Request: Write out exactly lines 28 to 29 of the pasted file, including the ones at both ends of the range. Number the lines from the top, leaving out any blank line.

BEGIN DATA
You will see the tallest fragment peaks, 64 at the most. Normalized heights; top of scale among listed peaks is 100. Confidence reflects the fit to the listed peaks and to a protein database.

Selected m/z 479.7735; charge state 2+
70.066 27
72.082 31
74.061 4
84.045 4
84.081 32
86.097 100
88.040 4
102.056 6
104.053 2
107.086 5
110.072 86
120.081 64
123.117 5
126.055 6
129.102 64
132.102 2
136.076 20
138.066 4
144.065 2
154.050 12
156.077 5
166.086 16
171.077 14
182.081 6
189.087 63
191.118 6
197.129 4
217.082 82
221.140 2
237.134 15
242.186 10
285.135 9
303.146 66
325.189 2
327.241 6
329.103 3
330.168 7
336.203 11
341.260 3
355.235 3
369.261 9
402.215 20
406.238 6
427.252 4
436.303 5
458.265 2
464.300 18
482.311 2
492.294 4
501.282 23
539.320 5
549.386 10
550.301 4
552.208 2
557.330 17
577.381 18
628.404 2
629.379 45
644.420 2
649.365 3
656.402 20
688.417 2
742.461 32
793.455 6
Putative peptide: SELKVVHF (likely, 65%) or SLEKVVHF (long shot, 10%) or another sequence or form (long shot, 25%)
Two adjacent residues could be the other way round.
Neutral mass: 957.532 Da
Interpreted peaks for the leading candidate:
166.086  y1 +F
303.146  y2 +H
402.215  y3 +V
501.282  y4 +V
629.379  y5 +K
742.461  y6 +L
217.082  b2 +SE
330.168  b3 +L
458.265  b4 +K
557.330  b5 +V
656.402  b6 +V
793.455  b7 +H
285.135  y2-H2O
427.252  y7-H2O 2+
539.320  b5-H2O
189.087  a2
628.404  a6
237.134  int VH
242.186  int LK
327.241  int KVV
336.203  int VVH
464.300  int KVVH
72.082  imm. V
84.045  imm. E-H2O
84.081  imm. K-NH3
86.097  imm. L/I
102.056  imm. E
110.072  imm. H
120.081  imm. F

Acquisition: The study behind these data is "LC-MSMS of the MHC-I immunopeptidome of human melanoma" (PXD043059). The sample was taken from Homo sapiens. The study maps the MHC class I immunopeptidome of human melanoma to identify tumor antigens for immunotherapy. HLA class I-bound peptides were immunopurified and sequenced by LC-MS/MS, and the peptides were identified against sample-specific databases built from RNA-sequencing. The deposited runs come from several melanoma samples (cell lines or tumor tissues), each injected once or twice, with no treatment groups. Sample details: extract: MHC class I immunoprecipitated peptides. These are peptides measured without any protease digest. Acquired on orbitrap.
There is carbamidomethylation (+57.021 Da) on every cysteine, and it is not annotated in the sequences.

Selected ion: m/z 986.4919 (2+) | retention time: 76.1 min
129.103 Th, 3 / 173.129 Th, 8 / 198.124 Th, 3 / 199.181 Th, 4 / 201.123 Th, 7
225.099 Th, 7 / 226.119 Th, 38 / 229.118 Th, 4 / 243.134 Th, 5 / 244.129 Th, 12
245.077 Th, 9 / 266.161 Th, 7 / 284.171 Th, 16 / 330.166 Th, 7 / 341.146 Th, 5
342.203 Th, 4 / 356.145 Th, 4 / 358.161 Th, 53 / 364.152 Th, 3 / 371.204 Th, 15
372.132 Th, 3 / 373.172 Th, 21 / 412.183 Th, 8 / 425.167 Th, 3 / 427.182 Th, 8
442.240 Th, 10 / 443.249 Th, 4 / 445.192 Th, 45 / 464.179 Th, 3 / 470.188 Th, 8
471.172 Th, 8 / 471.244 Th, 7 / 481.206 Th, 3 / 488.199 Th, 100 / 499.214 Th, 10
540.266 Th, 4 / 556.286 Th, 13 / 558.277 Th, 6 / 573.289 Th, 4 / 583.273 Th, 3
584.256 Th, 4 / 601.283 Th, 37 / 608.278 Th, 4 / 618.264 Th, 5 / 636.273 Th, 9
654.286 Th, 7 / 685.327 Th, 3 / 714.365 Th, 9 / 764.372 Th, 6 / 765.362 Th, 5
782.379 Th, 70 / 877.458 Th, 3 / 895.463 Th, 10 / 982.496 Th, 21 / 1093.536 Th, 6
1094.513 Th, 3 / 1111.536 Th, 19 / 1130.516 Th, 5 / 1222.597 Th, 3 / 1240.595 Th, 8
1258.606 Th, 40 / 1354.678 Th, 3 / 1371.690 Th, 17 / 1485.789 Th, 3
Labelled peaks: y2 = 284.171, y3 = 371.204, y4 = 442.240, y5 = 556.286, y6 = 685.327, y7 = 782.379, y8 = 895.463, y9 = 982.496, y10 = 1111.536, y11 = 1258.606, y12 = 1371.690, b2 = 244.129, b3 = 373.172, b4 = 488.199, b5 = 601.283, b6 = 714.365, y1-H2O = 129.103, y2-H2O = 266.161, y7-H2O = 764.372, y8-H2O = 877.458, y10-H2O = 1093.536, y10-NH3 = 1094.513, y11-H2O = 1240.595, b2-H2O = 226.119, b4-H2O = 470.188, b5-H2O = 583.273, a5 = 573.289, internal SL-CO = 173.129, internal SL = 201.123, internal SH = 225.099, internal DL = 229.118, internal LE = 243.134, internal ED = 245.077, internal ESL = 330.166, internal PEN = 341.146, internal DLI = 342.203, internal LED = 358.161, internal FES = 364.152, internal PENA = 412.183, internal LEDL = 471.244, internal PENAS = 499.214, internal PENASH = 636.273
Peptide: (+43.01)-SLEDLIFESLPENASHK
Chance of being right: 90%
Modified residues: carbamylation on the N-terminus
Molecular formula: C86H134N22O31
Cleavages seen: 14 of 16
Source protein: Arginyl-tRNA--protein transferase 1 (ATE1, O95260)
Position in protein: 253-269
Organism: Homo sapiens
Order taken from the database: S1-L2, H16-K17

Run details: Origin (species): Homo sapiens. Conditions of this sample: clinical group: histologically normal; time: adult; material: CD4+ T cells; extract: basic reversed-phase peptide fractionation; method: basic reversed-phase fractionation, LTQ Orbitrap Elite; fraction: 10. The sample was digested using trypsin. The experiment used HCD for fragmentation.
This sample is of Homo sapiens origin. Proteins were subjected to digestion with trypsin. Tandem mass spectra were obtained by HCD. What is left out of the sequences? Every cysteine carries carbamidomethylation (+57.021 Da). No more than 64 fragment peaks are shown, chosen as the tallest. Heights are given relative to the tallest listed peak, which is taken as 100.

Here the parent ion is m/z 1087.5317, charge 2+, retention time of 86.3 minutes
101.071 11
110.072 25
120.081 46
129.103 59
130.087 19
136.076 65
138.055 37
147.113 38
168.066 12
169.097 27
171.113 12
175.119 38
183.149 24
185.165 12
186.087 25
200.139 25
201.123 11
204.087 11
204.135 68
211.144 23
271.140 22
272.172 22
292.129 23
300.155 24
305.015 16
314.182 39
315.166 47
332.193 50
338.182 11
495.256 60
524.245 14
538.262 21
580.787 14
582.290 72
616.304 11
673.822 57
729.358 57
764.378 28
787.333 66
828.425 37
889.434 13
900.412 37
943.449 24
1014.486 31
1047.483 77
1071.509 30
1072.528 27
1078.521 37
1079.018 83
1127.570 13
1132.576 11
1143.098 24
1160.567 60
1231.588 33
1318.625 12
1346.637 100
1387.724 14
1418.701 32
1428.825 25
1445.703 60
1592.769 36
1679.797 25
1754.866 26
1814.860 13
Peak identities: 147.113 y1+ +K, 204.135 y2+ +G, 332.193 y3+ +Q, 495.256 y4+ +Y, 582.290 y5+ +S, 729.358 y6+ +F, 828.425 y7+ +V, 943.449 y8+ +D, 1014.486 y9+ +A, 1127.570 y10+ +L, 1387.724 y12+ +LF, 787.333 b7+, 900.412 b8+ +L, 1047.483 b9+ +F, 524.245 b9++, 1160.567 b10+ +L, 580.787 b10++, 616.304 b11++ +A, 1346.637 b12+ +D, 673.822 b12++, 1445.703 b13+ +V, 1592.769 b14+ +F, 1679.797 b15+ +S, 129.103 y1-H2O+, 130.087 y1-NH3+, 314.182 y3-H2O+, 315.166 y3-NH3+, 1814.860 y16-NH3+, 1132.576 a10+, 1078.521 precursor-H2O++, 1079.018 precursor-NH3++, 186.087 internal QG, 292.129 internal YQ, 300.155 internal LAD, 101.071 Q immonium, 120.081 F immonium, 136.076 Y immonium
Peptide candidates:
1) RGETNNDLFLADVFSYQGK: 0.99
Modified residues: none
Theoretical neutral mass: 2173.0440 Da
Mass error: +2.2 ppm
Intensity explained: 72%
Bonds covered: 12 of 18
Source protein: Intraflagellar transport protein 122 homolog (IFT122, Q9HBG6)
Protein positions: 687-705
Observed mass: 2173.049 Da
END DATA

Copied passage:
191.118 6
197.129 4